Mrs Iisak Kujala Turkula was born as Hedwig Erkkilä-Holma in Jalasjärvi, Finland on 6 June 1847.1
She was the daughter of Salomon Erkkilä (1817-1869) and Anna-Brita Samuellintytär Aittomäki (b. 1820), both farmers, and she had six known siblings: Samuel (b. 1845), Jonas (b. 1850), Salomon (b. 1853), Marija (b. 1855), Anna Loviisa (b. 1858), Susanna (b. 1860) and Hilma (b. 1862).
She was later to married to Iisak Kujala Turkula (b. June 1846) and with him raised a large family.
Her nine children were: Susanna Josefina (1871-1917, later Mrs Elias Harju), Anna Matilda (1873-1876), Lempi Maria (1875-1942, later Kuivanen), Hedwig Serefina (1881-1930, later Mrs Gustave Edmund Gustavesen), Johan Gregorius (1879-1950), Hilma (1883-1968, later Mrs Otto Mattson), Elina Justiina (1886-1888), Iisak Feliks (1893-1937) and Sameli Urho (1893-1975).
Her son Johan (John) had emigrated to Minnesota around 1900 where he ran a homestead and he would be followed by all but one of his surviving siblings: Susanna, Hedwig, Hilma, Felix and Sameli. Only Lempi remained in Finland where she and her husband had six children. Hedwig became a widow when her husband passed away on 16 March 1902 and she saw the last few of her other children emigrate before the close of the decade.
With only her daughter Lempi and her family in Finland it was decided that she would emigrate to Minnesota where her other children lived and perhaps could care for her better. The Duluth News Tribune (20 April 1912) reported that her sons John and Felix had forwarded their mother a ticket through one of the local steamship agencies, supposedly originally supposed to have been a Cunard ship sailing from Helsinki but by some misunderstanding (or perhaps the coal strike) the ticket was routed to the White Star Line in Liverpool and her sons later received a letter telling them that she would sail aboard Titanic. She began her journey from her home in Jalasjärvi on 3 April.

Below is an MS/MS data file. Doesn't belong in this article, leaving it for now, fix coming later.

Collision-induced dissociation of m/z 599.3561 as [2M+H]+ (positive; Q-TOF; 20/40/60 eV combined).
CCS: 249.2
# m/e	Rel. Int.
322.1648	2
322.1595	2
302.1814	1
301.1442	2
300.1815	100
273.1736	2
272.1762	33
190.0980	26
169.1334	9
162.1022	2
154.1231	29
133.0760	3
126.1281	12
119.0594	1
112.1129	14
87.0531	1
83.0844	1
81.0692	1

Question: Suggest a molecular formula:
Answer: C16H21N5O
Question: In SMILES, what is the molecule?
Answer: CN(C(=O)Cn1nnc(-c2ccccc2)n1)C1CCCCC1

Mrs Turkula boarded Titanic at Southampton on 10 April 1912 as a third class passenger (ticket number 4134 which had cost £9, 11s, 9d) and she shared a cabin with five younger Finnish women and a child: Anna Turja, Kristina Sofia Laitinen, sisters Katriina and Maria Jussila and Helga Hirvonen and her young daughter Hildur.
On the night of 14 April 1912 Mrs Turkula reported that she and her cabin mates were all sleeping but were awakened by commotion outside their cabin. Whilst not clear what happened next she described general confusion but did heap praise aboard a fellow-Finn, Eino Lindquist, the brother of her cabin companion Helga Hirvonen. Eino reportedly guided she a few others up to the upper decks.
Mrs Turkula described that when she reached the upper decks Mr Lindquist was forced to stand back at the point of a revolver wielded by an officer and stated that the panic ensuing around was widespread, with "... shouts, imprecations, prayers, sobs and screams..." until the officers restored some order. She was passed into a lifeboat by a "minor officer" that she believed was intoxicated and whom she did not see again.